Skip to main content



1998 Video Reports

Introduction (25 MB) (2:39) Ben Shneiderman
 
LifeLines: Enhancing Navigation and Analysis of Patient Records (103 MB) (7:41) Catherine Plaisant, Jia Li et al.
Using the familiar metaphor of timelines, LifeLines takes advantage of our ability to visually analyze information-abundant displays, and facilitates access to the details in the medical patient record. A Java user interface presents a one-screen overview. Problems, diagnoses, test results, or medications can be represented as dots or horizontal lines. Zooming provides more details; line color and thickness illustrate relationships or significance. The visual display acts as a giant menu, giving direct access to the details.
 
SimPLE: Simulated Processes in a Learning Environment (52 MB) (4:10) Anne Rose
We have developed an application framework for creating simulation-based learning environments. We call it SimPLE. These environments use dynamic simulations and visualizations to represent realistic, time-dependent behavior; and are coupled with guidance material and other software aids that facilitate the learning process. The Software architecture enables independent contributions of both educational content (e.g., simulation models, guidance materials) and cognitive user environments such as user interface and software.
 
Pad++: A Zooming User Interface (41 MB) (3:25) Ben Bederson
This video demonstrates Pad++, a zooming user unterface (ZUI) designed for interactive graphical data creation and browsing. It takes the spatial metaphor standard from the computer window desktop interface one step further by incorporating the concept of scale. Pad++ is a two-dimensional surface that acts like a sketchpad, but is orders of magnitude larger in extent and resolution. This allows information to be created not only at any location, but at any size as well.
 
LinKit: Tight Coupling for Flexible Mutiple-Window Coordination (95 MB) (7:28) Chris North
LinKit prototypes demonstrate an end-user capability to coordinate windows for advanced information browsing. Pairs of wondows, when linked by the user, are tightly coupled so that browsing in one window causes continuous visual feedback in other windows.
 
Query Previews for NASA EOSDIS: An Update (46 MB) (3:30) Ben Shneiderman and Catherine Plaisant
The Earth Observation System Data and Information System will access very large NASA databases over computer networks. Query previews present an overview of the entire database, where users make rough selections over a small number of attributes. Queries are then refined over other database attributes, elimating zero-hit queries. We present the most recent version, in operation at NASA, for the Global Change Master Directory.
 
Children as Our Technology Design Partners (86 MB) (6:22) Allison Druin and Ken Weinstein
Children's input into the design and development process is critical. New technologies for children has become a growing industry, an emerging area of research and an important educational tool for childhood learning. With the growing importance of these new technologies, this video shows new development methodologies that ask children to be technology design partners in an on-going intergenerational design team.
 
Genex: An Introduction (213 MB) (17:21) Ben Shneiderman
This video presents the opening of my CHI98 keynote address "Codex, memex, genex: The pursuit of transformational technologies." Genex is a framework for an integrated set of software tools that support creatvity in science, medicine, the arts, and beyond. It's comprised of four phases: (1) collect information from an existing domain of knowledge; (2) create innovations using advanced tools; (3) consult with peers or mentors in the field; and (4) disseminate the results widely. This presentation was built by Ben Bederson (with Allison Druin) using the innovative Pad++ zooming user interface.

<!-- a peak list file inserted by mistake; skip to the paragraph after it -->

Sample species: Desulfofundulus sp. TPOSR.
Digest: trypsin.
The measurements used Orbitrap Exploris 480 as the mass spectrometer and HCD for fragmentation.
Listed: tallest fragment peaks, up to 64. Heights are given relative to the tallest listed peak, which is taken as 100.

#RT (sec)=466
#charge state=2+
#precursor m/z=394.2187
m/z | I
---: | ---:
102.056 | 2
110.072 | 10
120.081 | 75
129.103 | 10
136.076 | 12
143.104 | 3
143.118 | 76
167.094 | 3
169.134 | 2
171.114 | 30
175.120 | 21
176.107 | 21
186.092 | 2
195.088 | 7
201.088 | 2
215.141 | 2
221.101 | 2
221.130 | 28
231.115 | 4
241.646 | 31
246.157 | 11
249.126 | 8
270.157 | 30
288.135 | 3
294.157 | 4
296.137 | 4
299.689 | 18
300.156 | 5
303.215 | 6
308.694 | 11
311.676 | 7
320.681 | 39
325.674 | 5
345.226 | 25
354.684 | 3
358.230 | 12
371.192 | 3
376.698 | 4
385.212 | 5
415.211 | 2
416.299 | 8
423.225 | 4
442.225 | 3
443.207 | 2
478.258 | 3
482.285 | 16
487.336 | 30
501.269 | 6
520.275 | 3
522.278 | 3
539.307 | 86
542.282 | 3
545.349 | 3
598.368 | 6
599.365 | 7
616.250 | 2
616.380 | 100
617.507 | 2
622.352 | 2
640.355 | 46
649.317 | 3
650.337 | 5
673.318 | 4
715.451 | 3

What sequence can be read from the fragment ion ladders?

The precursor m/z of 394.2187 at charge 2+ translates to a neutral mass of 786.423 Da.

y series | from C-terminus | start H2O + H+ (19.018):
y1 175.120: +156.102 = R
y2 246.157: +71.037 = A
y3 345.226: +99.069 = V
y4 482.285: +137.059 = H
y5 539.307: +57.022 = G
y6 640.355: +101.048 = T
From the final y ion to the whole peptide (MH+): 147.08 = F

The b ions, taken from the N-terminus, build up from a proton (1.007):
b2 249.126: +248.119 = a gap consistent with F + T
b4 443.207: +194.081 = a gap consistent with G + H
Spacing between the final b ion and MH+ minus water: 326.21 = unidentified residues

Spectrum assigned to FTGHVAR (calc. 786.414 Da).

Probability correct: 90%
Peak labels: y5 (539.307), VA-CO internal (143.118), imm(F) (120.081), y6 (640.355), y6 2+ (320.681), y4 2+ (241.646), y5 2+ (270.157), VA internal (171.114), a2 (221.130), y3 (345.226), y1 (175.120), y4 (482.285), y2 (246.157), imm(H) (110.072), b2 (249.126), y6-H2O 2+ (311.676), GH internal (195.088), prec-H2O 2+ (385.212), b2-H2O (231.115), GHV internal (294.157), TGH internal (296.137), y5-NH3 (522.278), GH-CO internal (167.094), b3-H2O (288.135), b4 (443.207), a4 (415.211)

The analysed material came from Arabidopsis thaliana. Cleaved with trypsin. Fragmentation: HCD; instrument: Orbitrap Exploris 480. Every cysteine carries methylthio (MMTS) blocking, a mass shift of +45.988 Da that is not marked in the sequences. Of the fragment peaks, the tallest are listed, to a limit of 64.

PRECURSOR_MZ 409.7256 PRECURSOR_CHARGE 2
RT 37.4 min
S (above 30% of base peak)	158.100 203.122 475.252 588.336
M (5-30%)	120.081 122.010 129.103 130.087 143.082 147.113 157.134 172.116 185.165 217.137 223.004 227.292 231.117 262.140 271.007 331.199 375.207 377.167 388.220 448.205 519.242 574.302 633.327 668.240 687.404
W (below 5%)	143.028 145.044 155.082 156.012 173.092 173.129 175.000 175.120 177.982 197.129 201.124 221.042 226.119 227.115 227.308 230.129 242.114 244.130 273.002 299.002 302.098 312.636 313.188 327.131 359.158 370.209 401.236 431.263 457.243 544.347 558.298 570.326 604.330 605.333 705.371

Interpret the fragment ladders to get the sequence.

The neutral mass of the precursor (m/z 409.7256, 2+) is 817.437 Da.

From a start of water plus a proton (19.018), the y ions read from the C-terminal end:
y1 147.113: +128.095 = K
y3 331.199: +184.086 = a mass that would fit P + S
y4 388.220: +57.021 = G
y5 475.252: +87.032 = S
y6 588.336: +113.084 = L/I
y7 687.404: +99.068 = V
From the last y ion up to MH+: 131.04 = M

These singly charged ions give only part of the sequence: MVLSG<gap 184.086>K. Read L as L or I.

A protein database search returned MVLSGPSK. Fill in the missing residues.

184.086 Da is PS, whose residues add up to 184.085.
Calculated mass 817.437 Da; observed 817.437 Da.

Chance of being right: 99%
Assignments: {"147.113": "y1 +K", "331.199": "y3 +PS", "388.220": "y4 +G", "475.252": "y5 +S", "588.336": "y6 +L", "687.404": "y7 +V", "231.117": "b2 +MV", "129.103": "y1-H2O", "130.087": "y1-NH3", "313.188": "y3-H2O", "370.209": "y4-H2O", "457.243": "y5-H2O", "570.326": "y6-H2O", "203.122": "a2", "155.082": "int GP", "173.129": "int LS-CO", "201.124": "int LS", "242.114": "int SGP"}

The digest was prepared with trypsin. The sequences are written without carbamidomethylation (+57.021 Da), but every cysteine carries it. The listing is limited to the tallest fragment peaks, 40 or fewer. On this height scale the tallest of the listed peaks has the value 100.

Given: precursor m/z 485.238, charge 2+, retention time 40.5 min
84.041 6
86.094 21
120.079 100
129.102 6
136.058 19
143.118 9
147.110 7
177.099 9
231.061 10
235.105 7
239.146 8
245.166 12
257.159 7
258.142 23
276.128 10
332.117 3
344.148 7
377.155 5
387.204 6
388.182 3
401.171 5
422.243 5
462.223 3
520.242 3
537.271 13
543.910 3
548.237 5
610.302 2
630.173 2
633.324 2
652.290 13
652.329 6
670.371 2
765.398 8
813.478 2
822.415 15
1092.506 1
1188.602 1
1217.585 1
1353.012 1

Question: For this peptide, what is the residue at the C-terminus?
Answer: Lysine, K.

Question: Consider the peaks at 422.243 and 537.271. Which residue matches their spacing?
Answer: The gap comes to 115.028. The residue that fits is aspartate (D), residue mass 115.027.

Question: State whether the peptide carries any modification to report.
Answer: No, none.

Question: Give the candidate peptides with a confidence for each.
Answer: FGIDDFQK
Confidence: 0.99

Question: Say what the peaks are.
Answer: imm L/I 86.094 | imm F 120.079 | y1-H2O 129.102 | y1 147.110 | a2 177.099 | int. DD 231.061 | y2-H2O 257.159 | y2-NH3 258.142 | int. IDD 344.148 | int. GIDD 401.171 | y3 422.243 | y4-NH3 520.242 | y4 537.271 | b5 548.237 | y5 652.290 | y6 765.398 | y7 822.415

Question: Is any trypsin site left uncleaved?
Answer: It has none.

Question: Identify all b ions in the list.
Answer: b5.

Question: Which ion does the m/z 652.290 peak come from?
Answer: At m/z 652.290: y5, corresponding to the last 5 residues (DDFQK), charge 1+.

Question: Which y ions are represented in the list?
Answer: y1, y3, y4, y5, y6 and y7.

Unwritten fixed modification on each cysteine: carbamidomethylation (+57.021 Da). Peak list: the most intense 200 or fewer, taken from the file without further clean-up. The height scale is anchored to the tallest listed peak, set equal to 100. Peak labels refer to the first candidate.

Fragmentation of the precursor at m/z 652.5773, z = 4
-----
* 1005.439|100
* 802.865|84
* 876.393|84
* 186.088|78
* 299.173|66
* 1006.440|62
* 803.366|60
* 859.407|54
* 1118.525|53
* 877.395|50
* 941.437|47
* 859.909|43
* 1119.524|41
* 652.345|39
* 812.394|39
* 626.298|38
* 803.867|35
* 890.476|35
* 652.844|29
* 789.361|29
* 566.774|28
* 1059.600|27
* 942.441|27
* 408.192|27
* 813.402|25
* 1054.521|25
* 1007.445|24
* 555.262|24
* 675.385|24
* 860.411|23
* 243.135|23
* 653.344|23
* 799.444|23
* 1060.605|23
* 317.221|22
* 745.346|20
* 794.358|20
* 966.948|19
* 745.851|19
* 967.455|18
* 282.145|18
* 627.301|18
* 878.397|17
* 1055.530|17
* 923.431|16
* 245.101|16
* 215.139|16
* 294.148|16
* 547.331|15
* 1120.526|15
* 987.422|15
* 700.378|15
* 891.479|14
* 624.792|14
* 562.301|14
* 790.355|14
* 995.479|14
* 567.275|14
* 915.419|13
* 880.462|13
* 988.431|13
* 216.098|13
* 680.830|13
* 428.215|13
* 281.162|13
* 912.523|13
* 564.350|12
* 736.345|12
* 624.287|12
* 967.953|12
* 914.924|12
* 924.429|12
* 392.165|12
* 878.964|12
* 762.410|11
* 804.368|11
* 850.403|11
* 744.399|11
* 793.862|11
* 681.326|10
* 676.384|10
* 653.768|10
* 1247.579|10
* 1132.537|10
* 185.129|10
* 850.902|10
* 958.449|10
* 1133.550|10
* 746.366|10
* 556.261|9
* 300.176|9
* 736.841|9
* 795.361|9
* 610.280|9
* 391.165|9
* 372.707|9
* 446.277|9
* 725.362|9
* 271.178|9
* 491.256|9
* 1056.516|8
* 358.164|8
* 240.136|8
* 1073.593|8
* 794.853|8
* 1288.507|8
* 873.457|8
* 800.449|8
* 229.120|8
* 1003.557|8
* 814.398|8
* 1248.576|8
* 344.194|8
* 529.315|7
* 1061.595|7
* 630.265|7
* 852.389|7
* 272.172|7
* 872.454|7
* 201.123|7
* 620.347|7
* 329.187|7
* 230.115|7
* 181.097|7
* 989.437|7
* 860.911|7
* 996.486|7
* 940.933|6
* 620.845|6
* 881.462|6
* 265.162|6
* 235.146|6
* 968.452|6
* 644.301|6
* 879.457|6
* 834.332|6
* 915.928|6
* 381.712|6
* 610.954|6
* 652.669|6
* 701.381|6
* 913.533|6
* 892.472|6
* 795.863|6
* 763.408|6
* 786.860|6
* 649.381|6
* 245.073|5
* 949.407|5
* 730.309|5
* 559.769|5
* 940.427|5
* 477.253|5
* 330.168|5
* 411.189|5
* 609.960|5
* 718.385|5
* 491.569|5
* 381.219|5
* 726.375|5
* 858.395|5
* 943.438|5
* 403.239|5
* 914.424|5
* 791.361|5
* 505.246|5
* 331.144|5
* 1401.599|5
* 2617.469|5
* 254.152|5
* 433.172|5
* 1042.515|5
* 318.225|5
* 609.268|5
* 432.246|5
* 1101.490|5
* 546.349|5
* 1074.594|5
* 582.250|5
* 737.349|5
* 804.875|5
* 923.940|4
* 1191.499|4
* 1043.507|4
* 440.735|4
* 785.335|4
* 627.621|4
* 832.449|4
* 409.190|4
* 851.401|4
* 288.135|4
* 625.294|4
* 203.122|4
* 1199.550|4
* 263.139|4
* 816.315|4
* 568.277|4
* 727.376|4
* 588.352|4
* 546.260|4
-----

Genex: A Medical Scenario (150 MB) (11:42) Ben Shneiderman
This video continues my CHI98 keynote address. It creates a medical scenario showing how a physician might treat a patient by appropriately using the four phases of Genex. This playful scenario begins when Dorothy Gale returns from Emerald City in the Land of Oz with a mysterious ruby red rash.
 
Human Values for Shaping Educational Technology (73 MB) (7:32) Ben Shneiderman
This extract from a satellite TV presentation focuses on the philosophy of "Relate-Create-Donate." It suggests that students should work in teams to create ambitious projects, that they could not create individually, that should be meaningful to someone outside the classroom. A website with student project reports is shown. The full tape (WETC Keynote '97 #35006) is available from Wisconsin Public Broadcasting Foundation, 3319 West Beltline Highway, Madison, WI 53713-4296.

For information about purchasing tapes click here


Tech Reports
Video Reports
Annual Symposium

News
Seminars + Events
Calendar
HCIL Seminar Series
Annual Symposium
HCIL Service Grants
Events Archives
Awards
HCIL Conference Travel Award
Job Openings
For the Press
HCIL Overview
Become a Member
Collaborators
Collaborating Groups + People
Academic Visitors
Join our Mailing List
Contact Us
Visit Us
HCIL Store
Give the HCIL a Hand
HCIL T-shirts for Sale
Our Lighter Side
HCIL Memories Page
Faculty/ Staff
Students
Ph.D. Alumni
Past Members
Research Areas
Communities
Design Process
Digital Libraries
Education
Physical Devices
Public Access
Visualization
Research Histories
Faculty Listed by Research
Project Highlights
Project Screenshots
Publications and TRs
Videos
Books
Products
Presentations
Studying HCI
Masters in HCI
PhD in HCI
Visiting Scholars
Class Websites
Sponsor our Research
Sponsor our Annual Symposium
Active Sponsorship
Industrial Visitors